The new IPCC report is a drastic warning to the world to avoid uncontrollable heating.
The limit of 1.5 degrees of warming, accepted as a goal at the global climate summit in Paris, is just ten years away based on our current trajectory, it said.
This is ten years sooner than the last Intergovernmental Panel on Climate Change (IPCC) report estimated in 2018.
The report signalled a “code red for humanity”, according to UN Secretary-General Antonio Guterres. “This report must sound a death knell for coal and fossil fuels, before they destroy our planet,” he said.
The level of carbon dioxide in the atmosphere is now higher than at any time in at least two million years.
The report came amid a backdrop of record temperatures, bushfires and flooding across much of the world, disasters whose frequency and severity it warned would increase. The world has already warmed 1.1 degrees Celsius, it said, with temperatures in Australia already up 1.4 degrees.
More excuses from Morrison
Scott Morrison’s response was a disgrace. All he had to offer was more excuses for his refusal to act.
First he tried to shift the blame onto developing countries, saying they account for “two thirds of global emissions, and those emissions are rising”, and that China’s emissions were higher than anyone’s.
Rich countries like Australia should be offering aid funding to help them transition.But Morrison wants to do nothing.
Then he lied that “Australia was doing its part” to solve the problem. But the government’s target of 26-28 per cent emissions reduction by 2030 is far short of the 75 per cent the Climate Council says is needed from rich countries to keep warming to safe levels.
Finally he spread fear about climate action as a threat to jobs and regional communities. This is a continuation of the Coalition’s cynical support for jobs in coal and the Adani mine that it used to win votes in regional areas like the Hunter and central Queensland at the last election.
Morrison described climate action as a “burden” for regional areas, stressed “the implications and the costs” of plans to cut emissions and said he was aware of people’s “anxieties”.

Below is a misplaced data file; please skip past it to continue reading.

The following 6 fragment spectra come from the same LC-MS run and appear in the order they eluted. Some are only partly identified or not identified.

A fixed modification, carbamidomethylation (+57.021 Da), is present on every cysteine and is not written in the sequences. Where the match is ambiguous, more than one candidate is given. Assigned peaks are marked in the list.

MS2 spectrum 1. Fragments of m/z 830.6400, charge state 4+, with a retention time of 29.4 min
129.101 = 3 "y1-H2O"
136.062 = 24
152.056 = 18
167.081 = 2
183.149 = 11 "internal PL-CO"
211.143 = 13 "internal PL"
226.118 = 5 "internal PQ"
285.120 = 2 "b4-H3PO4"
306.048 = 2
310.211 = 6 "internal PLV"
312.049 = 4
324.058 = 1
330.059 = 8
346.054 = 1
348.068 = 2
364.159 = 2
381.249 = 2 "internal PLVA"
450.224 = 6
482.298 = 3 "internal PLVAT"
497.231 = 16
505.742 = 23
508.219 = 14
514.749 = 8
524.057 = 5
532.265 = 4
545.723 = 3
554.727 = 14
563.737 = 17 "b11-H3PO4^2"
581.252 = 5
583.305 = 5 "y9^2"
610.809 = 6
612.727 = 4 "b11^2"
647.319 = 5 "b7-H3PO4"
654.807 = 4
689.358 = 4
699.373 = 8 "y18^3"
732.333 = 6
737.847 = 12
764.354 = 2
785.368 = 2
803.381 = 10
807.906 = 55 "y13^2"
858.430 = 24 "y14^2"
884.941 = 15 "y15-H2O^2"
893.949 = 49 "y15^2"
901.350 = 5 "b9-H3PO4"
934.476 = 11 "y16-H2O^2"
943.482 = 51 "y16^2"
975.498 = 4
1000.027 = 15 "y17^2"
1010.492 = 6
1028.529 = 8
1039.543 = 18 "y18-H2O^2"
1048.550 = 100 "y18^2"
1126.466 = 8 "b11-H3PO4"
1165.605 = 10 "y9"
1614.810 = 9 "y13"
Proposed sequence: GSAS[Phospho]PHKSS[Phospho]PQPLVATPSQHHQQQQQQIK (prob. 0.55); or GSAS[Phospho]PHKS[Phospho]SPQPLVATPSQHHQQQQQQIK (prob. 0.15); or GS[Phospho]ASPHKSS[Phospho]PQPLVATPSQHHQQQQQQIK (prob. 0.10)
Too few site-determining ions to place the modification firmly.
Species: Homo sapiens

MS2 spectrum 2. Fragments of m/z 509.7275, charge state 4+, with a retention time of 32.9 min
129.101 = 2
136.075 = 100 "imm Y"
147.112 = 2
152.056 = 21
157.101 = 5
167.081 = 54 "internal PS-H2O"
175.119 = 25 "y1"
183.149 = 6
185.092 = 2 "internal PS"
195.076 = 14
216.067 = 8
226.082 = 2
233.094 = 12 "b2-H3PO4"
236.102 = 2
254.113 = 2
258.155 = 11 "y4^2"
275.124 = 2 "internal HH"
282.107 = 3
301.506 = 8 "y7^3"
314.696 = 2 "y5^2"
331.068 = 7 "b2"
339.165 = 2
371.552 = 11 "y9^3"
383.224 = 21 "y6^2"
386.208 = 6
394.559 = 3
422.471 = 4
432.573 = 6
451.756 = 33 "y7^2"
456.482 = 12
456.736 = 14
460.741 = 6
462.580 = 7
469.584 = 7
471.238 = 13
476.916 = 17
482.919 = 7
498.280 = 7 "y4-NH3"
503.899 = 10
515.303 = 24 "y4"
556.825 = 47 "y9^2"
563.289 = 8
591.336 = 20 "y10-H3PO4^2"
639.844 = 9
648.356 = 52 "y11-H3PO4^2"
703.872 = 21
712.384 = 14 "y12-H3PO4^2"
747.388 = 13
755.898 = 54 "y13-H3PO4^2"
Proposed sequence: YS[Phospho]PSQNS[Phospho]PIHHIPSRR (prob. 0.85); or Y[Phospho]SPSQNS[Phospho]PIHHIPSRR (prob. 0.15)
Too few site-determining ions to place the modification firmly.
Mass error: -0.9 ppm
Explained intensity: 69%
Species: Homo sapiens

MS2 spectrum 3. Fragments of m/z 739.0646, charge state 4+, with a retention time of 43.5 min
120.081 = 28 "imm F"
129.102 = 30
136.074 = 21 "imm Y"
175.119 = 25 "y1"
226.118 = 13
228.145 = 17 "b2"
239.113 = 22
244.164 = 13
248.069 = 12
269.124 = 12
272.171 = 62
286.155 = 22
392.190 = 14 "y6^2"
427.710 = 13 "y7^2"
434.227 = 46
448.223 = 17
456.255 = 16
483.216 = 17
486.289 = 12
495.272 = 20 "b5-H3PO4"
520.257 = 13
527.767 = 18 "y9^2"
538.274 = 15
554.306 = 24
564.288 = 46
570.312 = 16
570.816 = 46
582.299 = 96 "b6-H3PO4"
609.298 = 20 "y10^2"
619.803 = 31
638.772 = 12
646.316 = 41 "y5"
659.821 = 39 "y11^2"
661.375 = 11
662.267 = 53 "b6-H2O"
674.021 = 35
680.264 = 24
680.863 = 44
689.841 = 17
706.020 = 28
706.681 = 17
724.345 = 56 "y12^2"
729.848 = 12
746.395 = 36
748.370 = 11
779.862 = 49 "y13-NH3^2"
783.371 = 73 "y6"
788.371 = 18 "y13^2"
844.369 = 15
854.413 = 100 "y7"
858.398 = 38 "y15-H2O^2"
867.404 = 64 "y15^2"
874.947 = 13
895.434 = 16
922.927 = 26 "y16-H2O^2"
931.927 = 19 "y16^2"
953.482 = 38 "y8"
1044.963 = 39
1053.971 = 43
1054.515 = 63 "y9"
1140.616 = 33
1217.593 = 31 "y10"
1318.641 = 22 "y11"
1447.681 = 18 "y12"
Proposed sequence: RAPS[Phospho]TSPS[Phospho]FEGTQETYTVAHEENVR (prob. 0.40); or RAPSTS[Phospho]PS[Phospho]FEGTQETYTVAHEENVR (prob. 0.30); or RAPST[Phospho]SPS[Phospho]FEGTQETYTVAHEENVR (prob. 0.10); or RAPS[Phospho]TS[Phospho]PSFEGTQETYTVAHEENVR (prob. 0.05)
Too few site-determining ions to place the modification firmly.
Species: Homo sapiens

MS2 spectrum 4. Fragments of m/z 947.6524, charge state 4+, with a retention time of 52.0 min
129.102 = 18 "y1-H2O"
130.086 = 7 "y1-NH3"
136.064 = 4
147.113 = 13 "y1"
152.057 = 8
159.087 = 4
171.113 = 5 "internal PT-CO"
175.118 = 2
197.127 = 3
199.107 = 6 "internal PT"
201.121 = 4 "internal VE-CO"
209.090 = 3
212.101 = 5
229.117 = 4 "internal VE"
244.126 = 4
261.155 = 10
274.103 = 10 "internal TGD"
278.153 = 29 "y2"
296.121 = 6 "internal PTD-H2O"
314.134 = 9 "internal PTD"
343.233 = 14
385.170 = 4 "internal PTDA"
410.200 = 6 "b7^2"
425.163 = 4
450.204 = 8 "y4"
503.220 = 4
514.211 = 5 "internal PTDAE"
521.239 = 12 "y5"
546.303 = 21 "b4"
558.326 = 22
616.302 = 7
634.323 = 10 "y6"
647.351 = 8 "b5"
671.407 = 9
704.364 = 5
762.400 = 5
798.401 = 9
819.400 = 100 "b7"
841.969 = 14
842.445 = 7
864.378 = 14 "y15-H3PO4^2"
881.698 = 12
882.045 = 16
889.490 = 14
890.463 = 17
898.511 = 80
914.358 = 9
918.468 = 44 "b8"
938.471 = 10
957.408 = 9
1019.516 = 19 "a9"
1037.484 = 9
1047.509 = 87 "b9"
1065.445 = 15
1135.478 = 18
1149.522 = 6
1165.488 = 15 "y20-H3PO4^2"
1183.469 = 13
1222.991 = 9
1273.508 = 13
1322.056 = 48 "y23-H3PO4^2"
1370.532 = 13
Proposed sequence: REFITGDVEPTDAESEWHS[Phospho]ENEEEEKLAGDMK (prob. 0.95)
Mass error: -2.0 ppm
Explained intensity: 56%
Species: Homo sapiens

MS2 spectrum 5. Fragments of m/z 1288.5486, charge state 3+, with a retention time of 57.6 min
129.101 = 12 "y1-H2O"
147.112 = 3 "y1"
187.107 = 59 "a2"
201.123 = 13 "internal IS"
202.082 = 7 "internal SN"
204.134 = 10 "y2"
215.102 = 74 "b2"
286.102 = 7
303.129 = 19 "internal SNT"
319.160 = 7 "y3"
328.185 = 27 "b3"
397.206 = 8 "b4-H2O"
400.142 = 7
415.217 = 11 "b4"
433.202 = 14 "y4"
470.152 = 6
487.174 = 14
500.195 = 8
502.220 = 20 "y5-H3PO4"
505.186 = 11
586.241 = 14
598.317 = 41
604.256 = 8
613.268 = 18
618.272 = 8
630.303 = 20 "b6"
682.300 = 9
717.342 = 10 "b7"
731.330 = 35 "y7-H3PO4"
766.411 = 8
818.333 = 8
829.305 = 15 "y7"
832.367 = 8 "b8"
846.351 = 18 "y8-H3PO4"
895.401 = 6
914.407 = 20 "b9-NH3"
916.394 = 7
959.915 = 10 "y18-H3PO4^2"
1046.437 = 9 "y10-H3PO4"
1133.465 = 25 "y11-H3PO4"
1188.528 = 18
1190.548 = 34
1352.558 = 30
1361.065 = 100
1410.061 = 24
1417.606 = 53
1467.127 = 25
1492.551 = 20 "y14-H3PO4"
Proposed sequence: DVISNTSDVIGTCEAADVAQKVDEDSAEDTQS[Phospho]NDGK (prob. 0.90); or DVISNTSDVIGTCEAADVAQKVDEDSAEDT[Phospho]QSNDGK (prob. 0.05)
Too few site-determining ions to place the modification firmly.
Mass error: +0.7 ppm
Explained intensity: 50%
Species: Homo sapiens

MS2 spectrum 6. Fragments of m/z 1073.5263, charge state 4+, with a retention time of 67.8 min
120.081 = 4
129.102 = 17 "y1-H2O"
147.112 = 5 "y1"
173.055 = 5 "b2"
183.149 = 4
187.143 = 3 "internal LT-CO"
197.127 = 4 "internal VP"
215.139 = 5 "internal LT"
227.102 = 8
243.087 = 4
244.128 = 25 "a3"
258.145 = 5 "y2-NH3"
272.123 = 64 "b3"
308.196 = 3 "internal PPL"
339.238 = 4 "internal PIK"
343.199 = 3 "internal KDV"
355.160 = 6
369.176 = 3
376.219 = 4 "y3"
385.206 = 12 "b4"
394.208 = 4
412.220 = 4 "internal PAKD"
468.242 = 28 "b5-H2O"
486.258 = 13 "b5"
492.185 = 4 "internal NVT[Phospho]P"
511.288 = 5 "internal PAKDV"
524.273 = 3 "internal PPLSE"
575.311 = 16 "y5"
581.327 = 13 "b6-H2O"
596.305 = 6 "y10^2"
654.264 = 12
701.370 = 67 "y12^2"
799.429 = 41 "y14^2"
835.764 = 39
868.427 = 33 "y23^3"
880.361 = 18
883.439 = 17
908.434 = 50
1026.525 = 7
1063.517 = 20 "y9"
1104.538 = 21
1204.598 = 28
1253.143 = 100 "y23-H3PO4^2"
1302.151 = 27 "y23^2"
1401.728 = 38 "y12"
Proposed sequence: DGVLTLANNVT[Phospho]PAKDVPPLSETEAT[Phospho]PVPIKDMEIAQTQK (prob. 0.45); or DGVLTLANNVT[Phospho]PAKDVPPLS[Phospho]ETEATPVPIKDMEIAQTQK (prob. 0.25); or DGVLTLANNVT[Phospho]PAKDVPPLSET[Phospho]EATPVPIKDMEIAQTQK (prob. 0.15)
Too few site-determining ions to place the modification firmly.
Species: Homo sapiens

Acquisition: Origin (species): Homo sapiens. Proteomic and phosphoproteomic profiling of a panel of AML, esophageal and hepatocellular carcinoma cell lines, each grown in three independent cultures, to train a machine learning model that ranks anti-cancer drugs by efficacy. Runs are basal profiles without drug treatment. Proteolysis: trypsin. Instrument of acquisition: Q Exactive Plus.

The concerns about jobs are real. But instead of promising to fund the transition packages and alternative jobs in renewable energy and climate action that are possible, Morrison wants to keep burning coal and gas as long as it’s profitable.
He wants to expand fossil fuel extraction, funding efforts to open new gas fields at Narrabri in NSW and in the Beetaloo Basic in the NT. The Beetaloo alone would produce enough gas to increase Australia’s emissions by 20 per cent.
Morrison is even putting up $600 million of taxpayers’ money for a new gas power plant at Kurri Kurri in the Hunter as part of his “gas-fired recovery” plan—saying fossil fuel projects will bring jobs.
To win serious action, the climate movement has to put the fight for workers’ jobs and public investment at the centre of its demands. The support for renewable energy of unions like the ETU and MUA, such as for building offshore wind projects, is an important opening.
The crisis we face is squarely a product of capitalism.
Other world leaders are now talking about more serious targets, as another major climate summit approaches in Glasgow in November. But they have continually failed. Since 1990, when the first IPCC report was prepared, the world has released almost half of the carbon dioxide emitted since 1750.
This is because governments have put the profits of big companies before the future of the planet.
Fossil fuels are still enormously profitable. Despite big falls in 2020 due to the pandemic, Australian gas exports were still worth $33 billion in the last year for the big mining companies.
Just 100 companies worldwide have been responsible for 71 per cent of global emissions between 1998 and 2015.
Fossil fuels are structured into almost every part of the capitalist economy, from fabrics to food production, transport, packaging and manufacturing.
The costs of the transition to zero carbon threaten the profits of many existing industries.
The urgency of the situation means some people advocate lifestyle change as a solution. A leak from another forthcoming IPCC report in August called for eating less meat, and changing the “consumption patterns of higher income consumers”.
But the scale of the problem means that individual lifestyle change cannot solve the problem. We need a mass climate movement that can mobilise the power of organised workers to force change.
By James Supple